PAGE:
• Crusader Kings III Available Now!

    The realm rejoices as Paradox Interactive announces the launch of Crusader Kings III, the latest entry in the publisher’s grand strategy role-playing game franchise. Advisors may now jockey for positions of influence and adversaries should save their schemes for another day, because on this day Crusader Kings III can be purchased on Steam, the Paradox Store, and other major online retailers.


    Real Strategy Requires Cunning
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Dadarian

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And we are back to throwing insults around? Shame on thee.
If your arguments were superior, you would not have to defend them by insulting me as your best debating method. :)
What has been debated has been debated and their is nothing less to discuss. Your views are nothing but corruptive influences on anyone you talk to.

I am not ;) But I think it say more about you. That you think that wanting better conditions for women results in anarchy. Oh no, it will only lead to a better and more just society.
I think it won't. That's about it. We don't agree and therefore are diametrically opposed.

Well then we could strive toward one? One about the rule of law, social liberty and a free-market :)

((What do you mean?))
That sounds like a great ideal, if we can ever get to it.
 

ThaHoward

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What has been debated has been debated and their is nothing less to discuss. Your views are nothing but corruptive influences on anyone you talk to.



I think it won't. That's about it. We don't agree and therefore are diametrically opposed.



That sounds like a great ideal, if we can ever get to it.
So how would it be so bad to get more rights to women?

Not long ago many meant democracy was impossible :)
 

Contravarius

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Not long ago many meant democracy was impossible :)
So, by "not long ago" you mean "more than two thousand years ago, when Athens was already a democratic city-state", right?
Democracy isn't impossible, it's just weak, there's better alternatives.
 

ThaHoward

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So, by "not long ago" you mean "more than two thousand years ago, when Athens was already a democratic city-state", right?
Democracy isn't impossible, it's just weak, there's better alternatives.
1700's, 1800's. Well non liberal-democracies fall down to civil disobidience, revolutions and the such. And if they don't the state have to use resources that could be better spent elsewhere on monitoring and surpressing the citizens.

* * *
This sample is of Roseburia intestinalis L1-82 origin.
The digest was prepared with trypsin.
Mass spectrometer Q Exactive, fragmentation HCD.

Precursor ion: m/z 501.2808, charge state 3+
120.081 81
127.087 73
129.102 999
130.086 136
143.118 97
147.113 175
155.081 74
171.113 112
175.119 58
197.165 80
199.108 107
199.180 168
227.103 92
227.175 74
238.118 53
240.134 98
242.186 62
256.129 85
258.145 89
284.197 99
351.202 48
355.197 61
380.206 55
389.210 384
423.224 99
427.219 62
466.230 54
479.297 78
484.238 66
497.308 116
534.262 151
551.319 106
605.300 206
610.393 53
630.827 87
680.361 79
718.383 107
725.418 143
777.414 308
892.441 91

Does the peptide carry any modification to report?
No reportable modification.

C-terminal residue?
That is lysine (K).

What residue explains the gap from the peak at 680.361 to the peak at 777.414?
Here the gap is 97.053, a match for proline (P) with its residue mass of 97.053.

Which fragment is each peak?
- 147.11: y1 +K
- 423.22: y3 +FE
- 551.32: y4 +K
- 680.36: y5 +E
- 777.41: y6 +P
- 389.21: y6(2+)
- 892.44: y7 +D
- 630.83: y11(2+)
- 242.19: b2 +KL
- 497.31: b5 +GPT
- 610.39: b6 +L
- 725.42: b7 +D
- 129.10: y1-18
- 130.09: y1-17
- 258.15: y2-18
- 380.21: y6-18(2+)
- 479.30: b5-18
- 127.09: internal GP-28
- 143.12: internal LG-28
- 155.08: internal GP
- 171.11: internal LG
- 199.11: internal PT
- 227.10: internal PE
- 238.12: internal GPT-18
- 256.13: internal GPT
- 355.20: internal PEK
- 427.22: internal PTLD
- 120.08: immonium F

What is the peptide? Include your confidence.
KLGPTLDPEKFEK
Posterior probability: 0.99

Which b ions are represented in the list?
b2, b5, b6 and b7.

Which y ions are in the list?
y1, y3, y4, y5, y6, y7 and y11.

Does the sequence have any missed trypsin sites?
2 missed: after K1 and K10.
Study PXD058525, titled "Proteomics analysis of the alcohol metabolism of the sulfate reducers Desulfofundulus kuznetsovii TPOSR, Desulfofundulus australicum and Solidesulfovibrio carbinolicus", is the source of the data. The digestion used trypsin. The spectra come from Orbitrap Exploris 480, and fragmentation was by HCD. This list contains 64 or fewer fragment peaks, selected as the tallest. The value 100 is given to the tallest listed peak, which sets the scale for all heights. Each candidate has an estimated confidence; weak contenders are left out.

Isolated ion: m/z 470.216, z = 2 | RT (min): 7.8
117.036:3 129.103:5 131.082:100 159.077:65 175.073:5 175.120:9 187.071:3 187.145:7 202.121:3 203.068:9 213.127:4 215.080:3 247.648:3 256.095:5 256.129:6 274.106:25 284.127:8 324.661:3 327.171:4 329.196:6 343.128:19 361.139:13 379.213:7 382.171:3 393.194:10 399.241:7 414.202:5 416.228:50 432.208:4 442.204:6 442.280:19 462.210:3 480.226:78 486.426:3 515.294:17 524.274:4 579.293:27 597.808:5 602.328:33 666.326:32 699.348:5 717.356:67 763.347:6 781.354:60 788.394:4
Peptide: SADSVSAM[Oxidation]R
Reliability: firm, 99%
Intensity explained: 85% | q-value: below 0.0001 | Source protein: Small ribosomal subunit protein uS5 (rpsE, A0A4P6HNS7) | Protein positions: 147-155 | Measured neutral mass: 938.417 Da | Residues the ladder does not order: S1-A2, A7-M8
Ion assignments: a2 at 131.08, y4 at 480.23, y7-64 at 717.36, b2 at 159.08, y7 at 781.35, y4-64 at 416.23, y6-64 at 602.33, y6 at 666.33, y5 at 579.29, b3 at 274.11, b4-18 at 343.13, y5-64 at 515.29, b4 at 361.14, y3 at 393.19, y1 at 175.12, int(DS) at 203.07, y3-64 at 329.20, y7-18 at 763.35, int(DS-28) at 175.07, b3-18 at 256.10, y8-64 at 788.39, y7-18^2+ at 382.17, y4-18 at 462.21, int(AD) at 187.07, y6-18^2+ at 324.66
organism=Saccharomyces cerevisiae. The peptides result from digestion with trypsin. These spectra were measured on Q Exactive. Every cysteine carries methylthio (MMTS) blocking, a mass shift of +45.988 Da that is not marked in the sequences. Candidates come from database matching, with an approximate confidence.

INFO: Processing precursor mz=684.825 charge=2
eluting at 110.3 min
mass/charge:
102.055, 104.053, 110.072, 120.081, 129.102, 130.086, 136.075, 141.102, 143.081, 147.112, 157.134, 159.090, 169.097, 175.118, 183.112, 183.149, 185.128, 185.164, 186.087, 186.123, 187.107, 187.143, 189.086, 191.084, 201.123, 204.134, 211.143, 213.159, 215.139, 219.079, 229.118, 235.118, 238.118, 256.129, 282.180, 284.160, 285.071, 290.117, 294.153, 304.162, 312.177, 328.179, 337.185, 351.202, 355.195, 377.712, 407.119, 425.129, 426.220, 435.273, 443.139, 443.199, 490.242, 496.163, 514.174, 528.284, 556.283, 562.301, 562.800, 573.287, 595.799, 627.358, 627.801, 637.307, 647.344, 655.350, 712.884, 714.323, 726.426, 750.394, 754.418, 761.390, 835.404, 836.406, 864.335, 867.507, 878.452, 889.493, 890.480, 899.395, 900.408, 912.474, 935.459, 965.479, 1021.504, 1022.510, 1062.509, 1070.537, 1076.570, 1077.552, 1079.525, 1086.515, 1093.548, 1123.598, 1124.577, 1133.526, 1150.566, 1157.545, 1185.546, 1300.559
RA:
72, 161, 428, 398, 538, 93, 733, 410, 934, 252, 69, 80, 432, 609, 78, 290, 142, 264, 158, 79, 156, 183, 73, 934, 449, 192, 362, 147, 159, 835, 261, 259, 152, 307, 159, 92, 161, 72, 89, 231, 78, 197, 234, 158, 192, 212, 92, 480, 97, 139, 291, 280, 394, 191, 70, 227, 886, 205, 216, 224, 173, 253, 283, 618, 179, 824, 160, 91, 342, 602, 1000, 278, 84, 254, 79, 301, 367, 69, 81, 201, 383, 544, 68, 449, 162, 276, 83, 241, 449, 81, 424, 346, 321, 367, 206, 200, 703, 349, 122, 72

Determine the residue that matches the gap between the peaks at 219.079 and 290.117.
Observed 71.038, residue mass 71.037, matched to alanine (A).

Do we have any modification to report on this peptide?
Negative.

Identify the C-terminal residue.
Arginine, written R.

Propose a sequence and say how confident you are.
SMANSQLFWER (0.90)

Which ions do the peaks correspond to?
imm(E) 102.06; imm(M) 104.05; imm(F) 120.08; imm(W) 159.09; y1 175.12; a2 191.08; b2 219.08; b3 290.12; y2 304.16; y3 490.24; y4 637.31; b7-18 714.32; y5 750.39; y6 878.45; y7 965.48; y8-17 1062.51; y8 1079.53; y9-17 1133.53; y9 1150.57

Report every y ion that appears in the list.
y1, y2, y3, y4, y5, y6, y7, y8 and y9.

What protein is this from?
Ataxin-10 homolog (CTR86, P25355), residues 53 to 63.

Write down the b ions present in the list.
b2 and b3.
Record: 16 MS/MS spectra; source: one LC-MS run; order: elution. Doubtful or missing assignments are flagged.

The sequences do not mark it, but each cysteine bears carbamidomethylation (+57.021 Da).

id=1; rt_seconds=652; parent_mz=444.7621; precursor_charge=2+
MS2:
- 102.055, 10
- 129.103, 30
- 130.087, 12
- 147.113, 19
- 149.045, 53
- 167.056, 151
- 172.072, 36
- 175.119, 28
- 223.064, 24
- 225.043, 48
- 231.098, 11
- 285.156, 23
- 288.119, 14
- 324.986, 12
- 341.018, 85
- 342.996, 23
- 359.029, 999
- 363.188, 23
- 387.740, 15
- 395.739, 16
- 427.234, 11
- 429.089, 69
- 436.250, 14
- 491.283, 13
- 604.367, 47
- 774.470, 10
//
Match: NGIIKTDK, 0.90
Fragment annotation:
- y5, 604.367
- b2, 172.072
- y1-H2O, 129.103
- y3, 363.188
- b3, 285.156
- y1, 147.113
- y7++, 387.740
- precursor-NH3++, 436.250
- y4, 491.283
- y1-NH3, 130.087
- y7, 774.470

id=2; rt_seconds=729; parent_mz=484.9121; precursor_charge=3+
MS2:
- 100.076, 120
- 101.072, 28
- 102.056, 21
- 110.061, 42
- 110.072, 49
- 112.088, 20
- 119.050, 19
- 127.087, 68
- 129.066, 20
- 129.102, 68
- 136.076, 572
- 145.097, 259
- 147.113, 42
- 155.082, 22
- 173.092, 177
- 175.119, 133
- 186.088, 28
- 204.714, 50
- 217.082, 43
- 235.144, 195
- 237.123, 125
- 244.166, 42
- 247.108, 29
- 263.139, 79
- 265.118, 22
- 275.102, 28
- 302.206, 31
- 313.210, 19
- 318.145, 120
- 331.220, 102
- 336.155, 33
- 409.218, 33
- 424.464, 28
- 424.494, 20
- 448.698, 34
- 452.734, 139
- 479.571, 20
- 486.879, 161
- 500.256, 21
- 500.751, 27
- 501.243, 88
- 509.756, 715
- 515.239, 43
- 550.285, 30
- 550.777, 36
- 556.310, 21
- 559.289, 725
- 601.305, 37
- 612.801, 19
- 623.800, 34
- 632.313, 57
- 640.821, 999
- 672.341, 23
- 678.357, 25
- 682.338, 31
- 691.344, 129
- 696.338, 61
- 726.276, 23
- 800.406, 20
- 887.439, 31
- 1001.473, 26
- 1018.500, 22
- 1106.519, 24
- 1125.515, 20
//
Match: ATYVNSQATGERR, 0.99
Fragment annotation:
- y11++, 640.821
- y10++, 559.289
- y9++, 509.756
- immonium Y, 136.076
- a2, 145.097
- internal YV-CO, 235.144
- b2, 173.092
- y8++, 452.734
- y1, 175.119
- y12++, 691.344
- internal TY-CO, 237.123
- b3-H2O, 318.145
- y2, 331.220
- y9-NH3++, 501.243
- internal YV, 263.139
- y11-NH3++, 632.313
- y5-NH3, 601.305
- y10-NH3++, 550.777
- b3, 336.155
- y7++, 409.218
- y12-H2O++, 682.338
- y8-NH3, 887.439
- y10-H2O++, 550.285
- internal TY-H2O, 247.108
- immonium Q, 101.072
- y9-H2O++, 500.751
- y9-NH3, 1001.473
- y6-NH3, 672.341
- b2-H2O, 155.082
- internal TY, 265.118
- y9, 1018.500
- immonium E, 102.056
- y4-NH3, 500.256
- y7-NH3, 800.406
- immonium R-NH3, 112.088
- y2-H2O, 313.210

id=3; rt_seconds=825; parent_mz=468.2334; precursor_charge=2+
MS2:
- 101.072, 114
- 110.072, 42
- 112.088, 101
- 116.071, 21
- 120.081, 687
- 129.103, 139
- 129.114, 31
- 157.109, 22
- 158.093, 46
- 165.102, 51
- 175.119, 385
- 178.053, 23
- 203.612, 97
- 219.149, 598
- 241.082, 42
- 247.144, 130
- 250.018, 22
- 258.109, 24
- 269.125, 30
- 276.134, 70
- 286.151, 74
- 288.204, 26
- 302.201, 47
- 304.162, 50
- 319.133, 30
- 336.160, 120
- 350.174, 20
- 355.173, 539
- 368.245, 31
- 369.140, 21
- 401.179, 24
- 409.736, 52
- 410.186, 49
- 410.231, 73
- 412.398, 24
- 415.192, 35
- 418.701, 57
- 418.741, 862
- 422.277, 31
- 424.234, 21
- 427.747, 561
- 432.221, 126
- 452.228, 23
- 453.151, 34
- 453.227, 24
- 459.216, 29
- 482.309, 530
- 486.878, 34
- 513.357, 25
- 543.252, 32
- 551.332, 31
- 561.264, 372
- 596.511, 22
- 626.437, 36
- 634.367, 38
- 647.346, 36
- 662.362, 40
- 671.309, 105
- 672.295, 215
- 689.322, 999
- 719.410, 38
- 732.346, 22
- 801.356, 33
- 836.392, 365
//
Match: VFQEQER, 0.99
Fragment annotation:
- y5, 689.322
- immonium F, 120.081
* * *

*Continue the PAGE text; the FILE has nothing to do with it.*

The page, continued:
Dadarian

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So how would it be so bad to get more rights to women?

Not long ago many meant democracy was impossible :)
The only true change can occur from social and educational changes. The economy has nothing to do with it. It is not within the realm of anarchism.

Humans are broken now. We are weak, stupid, accidental beings. Maliciousness has less to do with it, we are simply prone to have every mistake, every issue and every conflict possible. Things may change, but only in a very long time.
 

ThaHoward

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The only true change can occur from social and educational changes. The economy has nothing to do with it. It is not within the realm of anarchism.

Humans are broken now. We are weak, stupid, accidental beings. Maliciousness has less to do with it, we are simply prone to have every mistake, every issue and every conflict possible. Things may change, but only in a very long time.
So when I speak of social and educational changes. You oppose it since you think it is economics, and then say you want social and educational changes? Some logic :) Don't even know how anarchism play in here :p
 

Enewald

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Tommy, could we have an actual update about the status of the game?
Any commie advances, any major events? Interesting elections abroad?
Germany rebuilding? Japanese?
IC scores comparisons, manpower pools for different blocs?
 

ThaHoward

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Yes I would like to know the state of the world. Possibly also how the former colonies are doing. And if other natins have started to decolonize.

Do this game simulate the EEC and ECSC in any way?

And if it is not too much work, could you show us the different armies, the naval bases (and the navies) and air strips with their fleets?
 
Last edited:

Dadarian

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So when I speak of social and educational changes. You oppose it since you think it is economics, and then say you want social and educational changes? Some logic :) Don't even know how anarchism play in here :p
Then we have no issue on this end. Sometimes what I read you say and what you mean are not always the same thing. I apologise.
 

99KingHigh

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Tommy, could we have an actual update about the status of the game?
Any commie advances, any major events? Interesting elections abroad?
Germany rebuilding? Japanese?
IC scores comparisons, manpower pools for different blocs?
They always happen after the election. Sorta.
 

LordTempest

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What has been debated has been debated and their is nothing less to discuss. Your views are nothing but corruptive influences on anyone you talk to.
I feel genuinely sorry for Enewald. He seems to genuinely believe that other people in this thread have nothing better to do then rehash the same old arguments about anarcho-capitalism for the twenty-second time and would relish the prospect of covering ground that got boring in Blood and iron rather quickly rather than do something new.